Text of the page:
How to Make Money Online for Beginners
I've made over $4M in the last 4 years online, including over $2M on digital course sales in the last 2 years.
I put together this free guide to share a lot of what I've learned. I'll be updating it continuously as I learn and remember more.
This guide breaks down different ways to make money online and captures learnings from my actual work, wins, and losses.
If you want updates, simply subscribe to my newsletter.
- Part 1: 7 ways to make money online
- Part 2: My own portfolio of online one-person businesses
- Part 3: 16 tips for making money online from what I’ve learned
I hope you find this helpful.
Don't overcomplicate making money online
Most people want to make money online, but they make the process harder than it needs to be.
This can prevent them from getting started at all.
After building a portfolio of one-person businesses to over $4M in revenue, I’ve learned that making money online doesn't have to be complex.
With this in mind, let's dive into 7 possible income streams to make your first dollar on the internet.
7 ways to make money online
- Offer your skill as a service
- Create and sell digital products
- Offer Software as a Service (SaaS)
- Do cohort-based coaching
- Monetize a personal blog
- Become a consultant
- Seek out sponsorships
1. Offer your skill as a service
One of the best ways to make money online is by selling your skill as a service.
I like this method because upfront costs are low, but the earning potential is significant.
Let's say you're new to solopreneurship and don't have the capital to start a traditional business, but your friends, family, and past employers have mentioned you're an excellent writer.
You can monetize that skill by selling writing services:
- Write ad copy for businesses
- Ghostwrite blogs for CEOs and founders
- Produce written social media content for brands
The list goes on.
Depending on what skill you're selling, you likely don't need much to get started. For example, freelance writers can manage with a reliable laptop and an internet connection.
Upfront time investment
Be ready to invest a full day into optimizing your LinkedIn & Twitter profiles to attract ideal clients.
Then set up a service page showcasing your offering.
The work itself can be easy if you're great at what you do. But getting clients can be tough in the beginning.
Having an established presence and credibility helps you land gigs easier and quicker. If you have the skill but no audience, you'll need to build a social media following on one platform in the beginning.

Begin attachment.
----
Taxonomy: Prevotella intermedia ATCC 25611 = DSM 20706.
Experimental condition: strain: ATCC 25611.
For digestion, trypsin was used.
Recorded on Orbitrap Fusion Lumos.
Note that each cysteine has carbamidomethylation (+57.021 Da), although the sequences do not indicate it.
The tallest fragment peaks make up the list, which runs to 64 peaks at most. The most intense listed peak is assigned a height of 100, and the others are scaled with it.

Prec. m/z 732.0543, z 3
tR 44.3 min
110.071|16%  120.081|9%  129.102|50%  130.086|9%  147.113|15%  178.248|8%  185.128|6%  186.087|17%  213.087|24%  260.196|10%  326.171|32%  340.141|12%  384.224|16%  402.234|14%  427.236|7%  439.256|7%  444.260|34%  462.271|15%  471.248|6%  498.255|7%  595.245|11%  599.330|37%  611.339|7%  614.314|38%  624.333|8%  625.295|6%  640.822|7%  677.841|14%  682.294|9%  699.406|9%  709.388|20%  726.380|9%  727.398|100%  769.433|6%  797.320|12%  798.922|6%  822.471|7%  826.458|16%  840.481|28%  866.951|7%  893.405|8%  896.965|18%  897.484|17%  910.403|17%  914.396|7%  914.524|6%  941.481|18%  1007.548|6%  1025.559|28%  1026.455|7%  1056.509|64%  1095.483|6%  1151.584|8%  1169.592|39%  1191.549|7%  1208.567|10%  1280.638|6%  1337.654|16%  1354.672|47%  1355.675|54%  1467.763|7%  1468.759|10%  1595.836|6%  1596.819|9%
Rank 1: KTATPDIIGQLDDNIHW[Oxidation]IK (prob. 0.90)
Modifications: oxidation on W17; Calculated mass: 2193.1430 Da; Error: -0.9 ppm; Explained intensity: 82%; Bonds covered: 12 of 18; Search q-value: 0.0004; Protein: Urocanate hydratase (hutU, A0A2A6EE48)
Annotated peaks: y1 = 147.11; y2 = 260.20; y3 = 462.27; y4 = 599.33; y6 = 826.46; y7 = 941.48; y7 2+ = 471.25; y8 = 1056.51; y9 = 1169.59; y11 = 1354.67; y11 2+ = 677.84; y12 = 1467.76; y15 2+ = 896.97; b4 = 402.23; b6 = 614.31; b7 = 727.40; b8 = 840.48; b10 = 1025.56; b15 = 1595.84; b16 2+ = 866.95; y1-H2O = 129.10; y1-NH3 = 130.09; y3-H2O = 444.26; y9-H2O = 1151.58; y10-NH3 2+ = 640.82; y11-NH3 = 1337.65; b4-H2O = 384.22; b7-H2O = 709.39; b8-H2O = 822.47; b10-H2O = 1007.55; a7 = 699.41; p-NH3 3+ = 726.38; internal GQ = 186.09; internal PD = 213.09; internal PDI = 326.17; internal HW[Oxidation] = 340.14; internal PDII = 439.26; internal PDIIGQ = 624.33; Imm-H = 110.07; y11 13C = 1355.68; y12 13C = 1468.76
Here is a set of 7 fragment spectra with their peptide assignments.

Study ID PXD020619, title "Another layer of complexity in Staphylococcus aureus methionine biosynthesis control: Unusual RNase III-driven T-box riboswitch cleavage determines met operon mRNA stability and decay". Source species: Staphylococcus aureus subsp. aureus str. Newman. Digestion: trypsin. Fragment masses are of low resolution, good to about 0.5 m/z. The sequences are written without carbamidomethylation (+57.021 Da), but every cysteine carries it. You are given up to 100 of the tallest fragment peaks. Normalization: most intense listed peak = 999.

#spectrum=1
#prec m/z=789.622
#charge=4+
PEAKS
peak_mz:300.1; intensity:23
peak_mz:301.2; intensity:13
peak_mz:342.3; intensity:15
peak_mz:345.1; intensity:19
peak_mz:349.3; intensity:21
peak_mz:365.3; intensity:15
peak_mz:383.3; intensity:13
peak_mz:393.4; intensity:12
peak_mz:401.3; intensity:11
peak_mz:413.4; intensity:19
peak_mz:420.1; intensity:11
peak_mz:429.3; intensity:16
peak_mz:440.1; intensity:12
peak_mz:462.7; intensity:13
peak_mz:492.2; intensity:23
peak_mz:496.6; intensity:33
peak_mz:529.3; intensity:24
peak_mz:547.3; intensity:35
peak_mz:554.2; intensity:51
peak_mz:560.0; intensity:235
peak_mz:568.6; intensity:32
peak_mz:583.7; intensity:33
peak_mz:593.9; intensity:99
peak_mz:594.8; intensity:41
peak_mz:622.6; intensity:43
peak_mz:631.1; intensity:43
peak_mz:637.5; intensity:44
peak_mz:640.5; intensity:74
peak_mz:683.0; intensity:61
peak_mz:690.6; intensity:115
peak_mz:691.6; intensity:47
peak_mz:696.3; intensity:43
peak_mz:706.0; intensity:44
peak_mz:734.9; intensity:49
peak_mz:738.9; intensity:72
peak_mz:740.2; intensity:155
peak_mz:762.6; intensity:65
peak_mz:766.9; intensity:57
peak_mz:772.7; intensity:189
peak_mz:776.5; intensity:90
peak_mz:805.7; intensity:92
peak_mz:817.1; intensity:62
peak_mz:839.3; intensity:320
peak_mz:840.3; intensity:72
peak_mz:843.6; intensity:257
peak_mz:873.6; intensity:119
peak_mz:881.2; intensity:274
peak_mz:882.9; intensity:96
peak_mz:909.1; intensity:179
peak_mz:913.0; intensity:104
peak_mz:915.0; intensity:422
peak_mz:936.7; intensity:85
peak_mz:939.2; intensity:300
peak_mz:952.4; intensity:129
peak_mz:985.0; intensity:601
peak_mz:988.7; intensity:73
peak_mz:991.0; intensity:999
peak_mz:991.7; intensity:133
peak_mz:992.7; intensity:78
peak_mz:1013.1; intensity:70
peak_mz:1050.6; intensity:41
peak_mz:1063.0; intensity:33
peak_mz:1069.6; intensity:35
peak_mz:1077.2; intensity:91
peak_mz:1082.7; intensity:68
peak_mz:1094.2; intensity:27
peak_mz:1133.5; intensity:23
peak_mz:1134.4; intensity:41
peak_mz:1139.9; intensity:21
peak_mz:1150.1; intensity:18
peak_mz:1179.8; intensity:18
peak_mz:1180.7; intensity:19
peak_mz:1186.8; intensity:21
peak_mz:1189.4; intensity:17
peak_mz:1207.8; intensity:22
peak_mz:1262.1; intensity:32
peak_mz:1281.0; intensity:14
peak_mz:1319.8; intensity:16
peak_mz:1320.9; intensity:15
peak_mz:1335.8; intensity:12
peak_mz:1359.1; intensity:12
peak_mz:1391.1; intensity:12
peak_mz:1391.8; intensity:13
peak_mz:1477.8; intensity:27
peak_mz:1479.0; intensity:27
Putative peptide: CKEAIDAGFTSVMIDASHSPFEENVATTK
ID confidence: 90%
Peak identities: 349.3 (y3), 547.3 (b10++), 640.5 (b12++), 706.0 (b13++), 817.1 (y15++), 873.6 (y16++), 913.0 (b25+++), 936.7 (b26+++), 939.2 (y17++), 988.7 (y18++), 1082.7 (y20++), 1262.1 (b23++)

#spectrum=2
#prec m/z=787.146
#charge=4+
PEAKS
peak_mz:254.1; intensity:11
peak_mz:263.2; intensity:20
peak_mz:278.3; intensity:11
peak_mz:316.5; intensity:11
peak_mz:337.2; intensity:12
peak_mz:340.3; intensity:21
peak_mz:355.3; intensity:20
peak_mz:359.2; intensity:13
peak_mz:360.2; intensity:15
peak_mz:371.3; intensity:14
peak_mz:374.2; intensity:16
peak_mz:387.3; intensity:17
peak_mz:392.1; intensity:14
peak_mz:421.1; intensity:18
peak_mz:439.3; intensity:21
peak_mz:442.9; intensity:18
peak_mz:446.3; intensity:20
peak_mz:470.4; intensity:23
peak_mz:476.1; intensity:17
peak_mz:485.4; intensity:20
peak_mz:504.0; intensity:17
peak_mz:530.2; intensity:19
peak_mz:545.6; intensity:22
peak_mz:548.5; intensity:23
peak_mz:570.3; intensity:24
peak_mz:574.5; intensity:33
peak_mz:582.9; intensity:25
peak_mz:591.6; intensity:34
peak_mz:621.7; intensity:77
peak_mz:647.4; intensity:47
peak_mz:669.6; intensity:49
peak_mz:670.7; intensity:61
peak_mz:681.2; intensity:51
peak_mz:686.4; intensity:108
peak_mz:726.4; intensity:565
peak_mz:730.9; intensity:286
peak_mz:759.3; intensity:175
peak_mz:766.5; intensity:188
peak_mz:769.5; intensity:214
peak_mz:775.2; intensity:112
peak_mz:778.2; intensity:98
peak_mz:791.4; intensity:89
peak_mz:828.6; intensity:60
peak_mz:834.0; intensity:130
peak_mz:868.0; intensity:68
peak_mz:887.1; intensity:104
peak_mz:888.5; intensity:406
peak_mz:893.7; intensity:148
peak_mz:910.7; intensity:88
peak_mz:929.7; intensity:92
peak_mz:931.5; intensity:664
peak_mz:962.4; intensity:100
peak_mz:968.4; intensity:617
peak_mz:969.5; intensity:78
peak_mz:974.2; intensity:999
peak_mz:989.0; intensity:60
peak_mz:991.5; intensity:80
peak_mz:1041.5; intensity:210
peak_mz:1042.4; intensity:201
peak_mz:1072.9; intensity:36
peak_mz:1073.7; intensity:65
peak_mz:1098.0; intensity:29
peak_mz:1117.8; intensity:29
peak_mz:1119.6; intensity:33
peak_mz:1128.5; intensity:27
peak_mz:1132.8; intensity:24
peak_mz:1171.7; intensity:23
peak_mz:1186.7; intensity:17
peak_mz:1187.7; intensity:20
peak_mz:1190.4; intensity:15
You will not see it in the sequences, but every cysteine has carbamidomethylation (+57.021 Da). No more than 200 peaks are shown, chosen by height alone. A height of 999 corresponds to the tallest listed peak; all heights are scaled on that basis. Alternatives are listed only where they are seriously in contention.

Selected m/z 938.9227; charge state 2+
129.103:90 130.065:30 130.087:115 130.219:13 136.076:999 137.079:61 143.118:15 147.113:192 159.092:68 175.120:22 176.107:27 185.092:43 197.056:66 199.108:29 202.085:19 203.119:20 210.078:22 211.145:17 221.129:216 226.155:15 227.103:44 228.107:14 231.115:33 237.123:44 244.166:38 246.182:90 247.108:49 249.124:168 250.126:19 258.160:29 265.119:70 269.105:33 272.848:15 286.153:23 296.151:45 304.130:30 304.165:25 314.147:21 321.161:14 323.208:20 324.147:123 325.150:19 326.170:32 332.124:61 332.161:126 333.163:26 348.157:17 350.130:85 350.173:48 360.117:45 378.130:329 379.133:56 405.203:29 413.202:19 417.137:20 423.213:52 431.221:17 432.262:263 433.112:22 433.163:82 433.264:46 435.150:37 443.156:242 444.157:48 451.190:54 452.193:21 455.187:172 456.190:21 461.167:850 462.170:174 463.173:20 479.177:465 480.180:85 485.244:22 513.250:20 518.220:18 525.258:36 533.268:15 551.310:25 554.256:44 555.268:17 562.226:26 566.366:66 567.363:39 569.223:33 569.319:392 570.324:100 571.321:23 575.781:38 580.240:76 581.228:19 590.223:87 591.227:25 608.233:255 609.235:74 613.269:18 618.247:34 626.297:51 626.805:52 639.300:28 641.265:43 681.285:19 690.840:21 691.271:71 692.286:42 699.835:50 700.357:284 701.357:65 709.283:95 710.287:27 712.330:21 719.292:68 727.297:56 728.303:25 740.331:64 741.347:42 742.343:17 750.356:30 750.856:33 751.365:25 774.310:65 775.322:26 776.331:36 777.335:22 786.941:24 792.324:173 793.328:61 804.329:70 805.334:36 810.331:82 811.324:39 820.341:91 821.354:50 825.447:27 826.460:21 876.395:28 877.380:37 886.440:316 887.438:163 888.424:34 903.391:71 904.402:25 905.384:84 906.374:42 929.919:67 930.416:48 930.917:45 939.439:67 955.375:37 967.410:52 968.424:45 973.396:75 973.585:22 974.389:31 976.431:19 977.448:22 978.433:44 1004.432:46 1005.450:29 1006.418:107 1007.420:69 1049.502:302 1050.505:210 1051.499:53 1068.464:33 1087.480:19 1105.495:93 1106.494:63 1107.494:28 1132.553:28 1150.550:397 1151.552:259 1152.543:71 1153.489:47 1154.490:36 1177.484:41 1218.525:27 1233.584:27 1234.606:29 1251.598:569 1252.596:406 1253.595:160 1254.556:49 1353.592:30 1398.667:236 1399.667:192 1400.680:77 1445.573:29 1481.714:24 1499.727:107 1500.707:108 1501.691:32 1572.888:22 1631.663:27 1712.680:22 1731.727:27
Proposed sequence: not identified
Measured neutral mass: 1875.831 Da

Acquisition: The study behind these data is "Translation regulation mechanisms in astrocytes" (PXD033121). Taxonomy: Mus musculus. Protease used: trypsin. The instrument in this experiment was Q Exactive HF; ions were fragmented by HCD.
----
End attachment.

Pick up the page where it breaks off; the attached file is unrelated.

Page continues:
Don't be afraid to experiment on a few channels to see which one gets you the most traction. Once you figure that out, I'd focus on building there before branching out.
Business ideas for service providers
- Marketing consultant
- Freelance writing
- Virtual Assistant
- Graphic design
- Online tutor
- Web design
- Data entry
2. Create and sell digital products
Many freelancers I know eventually create digital products once they've monetized their skills over time.
This revenue stream works well if you build a personal brand while freelancing. When you share your learnings publicly online, people resonate, gain trust, and want to buy from you.
In my early days of solopreneurship, I offered consulting services to clients in the SaaS industry. While doing this, I committed to a daily writing habit and consistently showed up on LinkedIn.
What came out of it was incredible:
- People enjoyed the content I shared
- People trusted me as I built authority
- People were intrigued by my journey
- People asked me questions about creating content and building a personal brand
From there, I saw an opportunity to create affordable digital products.
The Operating System is for people wanting to grow their LinkedIn presence and eventually monetize it.
In this course, I go over tips on how to:
- Write compelling social media posts
- Develop meaningful relationships
- Get inbound and outbound leads
The Content Operating System is for those wanting to create and scale content.
The lessons focus on the systems I use to produce quality content quickly — not just social media posts but also blog articles, guides, newsletters, you name it.
Upfront time investment